There are, unfortunately, no winners here even though the Hurricanes’ situation is pretty favorable if they are hoping to avoid any further major sanctions. The court of public opinion is firmly in their favor at this moment, if not due to this situation, certainly due to the number of disgruntled fanbases across the country. Which , to be candid, is unfortunate- The matter in Miami is not going to change things for Ohio State or Southern Cal, although it will possibly make Todd McNair much richer. The folks in Happy Valley have got to be interested, though, as are the people in Eugene- both are either pushing back or awaiting their turn against Indianapolis’ at the time where the NCAA looks the most vulnerable.
While I’m not a fan of the inconsistency of the folks in Indianapolis, both in what they chose to address and how they do so, I’ve got to admit that I can also feel a bit of… well… pity for Emmert and his team. He came on board after his predecessor had allowed issues to grow beyond control due to the need to protect the brand and expand the market. His charge was to reign things in, but his ability to do is limited to the cooperation of those involved; which, as we’ve seen, is illogical- we’re learning, if only by example, that cooperating (as Southern Cal and Ohio State did) only leads to being destroyed in the media and sanctioned by the organization.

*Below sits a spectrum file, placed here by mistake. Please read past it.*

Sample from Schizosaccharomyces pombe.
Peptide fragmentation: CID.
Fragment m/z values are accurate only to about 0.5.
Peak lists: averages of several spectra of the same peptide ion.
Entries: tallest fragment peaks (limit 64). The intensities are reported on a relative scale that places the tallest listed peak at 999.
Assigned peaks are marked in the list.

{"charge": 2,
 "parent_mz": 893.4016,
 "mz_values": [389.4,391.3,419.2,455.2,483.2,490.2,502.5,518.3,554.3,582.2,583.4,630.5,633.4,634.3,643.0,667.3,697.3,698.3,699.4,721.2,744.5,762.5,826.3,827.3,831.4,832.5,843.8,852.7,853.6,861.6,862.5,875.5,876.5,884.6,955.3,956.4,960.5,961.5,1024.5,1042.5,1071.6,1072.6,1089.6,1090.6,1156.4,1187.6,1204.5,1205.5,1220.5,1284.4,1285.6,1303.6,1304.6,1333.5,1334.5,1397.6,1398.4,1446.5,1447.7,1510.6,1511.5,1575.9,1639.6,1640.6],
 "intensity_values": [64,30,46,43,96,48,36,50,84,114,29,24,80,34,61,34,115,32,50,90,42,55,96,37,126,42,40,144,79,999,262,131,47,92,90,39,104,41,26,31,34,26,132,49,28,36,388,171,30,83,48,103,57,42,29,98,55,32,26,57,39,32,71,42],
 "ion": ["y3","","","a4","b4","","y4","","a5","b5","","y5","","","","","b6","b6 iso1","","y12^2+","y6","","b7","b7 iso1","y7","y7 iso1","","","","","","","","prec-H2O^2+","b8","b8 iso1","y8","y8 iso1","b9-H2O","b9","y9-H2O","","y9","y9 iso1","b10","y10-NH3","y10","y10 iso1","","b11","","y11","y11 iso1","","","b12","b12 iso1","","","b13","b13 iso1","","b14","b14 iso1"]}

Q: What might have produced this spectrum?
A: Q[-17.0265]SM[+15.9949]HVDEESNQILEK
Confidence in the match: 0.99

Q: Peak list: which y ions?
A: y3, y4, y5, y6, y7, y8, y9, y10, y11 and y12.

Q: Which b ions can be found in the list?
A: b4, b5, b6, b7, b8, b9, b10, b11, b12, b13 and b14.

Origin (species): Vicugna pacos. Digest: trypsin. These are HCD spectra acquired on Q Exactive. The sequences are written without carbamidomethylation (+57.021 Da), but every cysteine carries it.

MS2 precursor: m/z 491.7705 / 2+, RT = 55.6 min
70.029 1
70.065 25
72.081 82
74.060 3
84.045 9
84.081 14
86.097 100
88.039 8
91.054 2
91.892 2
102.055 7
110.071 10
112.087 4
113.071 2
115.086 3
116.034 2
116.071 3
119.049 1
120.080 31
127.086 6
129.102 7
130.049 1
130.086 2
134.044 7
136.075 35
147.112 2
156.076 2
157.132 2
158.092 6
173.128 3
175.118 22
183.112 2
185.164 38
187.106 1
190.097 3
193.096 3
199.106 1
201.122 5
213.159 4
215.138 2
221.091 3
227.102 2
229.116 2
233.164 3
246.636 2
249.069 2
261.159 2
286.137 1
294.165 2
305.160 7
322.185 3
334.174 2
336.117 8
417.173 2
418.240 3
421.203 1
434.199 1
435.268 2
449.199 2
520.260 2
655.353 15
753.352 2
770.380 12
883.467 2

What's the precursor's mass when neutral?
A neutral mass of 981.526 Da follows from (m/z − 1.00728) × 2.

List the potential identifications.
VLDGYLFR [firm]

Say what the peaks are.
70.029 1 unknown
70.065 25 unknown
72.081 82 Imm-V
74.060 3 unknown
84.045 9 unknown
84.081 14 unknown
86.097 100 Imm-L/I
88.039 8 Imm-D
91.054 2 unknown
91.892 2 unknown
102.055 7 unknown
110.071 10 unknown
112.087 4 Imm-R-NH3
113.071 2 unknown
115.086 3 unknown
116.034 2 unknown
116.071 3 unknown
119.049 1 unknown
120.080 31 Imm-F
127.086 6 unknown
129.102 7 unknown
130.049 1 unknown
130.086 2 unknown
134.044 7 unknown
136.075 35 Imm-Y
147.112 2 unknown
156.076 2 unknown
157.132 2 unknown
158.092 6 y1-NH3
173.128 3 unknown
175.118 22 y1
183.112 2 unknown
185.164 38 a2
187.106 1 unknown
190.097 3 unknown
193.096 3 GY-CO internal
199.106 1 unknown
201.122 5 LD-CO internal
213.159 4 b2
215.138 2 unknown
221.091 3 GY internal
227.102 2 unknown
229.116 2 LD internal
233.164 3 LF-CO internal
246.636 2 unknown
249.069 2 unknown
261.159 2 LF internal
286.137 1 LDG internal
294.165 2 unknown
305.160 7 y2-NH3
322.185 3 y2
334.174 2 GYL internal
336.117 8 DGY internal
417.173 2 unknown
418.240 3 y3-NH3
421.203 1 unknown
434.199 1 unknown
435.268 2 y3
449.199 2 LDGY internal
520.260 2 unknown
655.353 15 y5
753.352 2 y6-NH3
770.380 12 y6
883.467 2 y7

It’s really a lose/lose situation: Common wisdom is that college sports have corrupt elements, but any attempts to address those is also seen as capricious and heavy handed. If the very foundation of major college athletics is broken, as this story seems to again reinforce, no amount of additional work will be sufficient to fix it.
Tuesday’s other big story was the rumors and innuendo that fill our time now that we’re between NLOID and March Madness/Spring Football. Yup, it’s time to spin the ol’ “Wheel Of Destiny” and see what’s the latest happenings around the world of “As The B1G Turns”- which, to be honest, wasn’t really much of anything.
Tuesday’s “news”- Virginia was leaving for the B1G, Georgia Tech and North Carolina were also entertaining offers- was nothing that you haven’t read here at least weekly for the last several months, but were given extra “credibility” by being announced by the same group of Maryland writers that dropped the “Terps to B1G” news on us several months ago.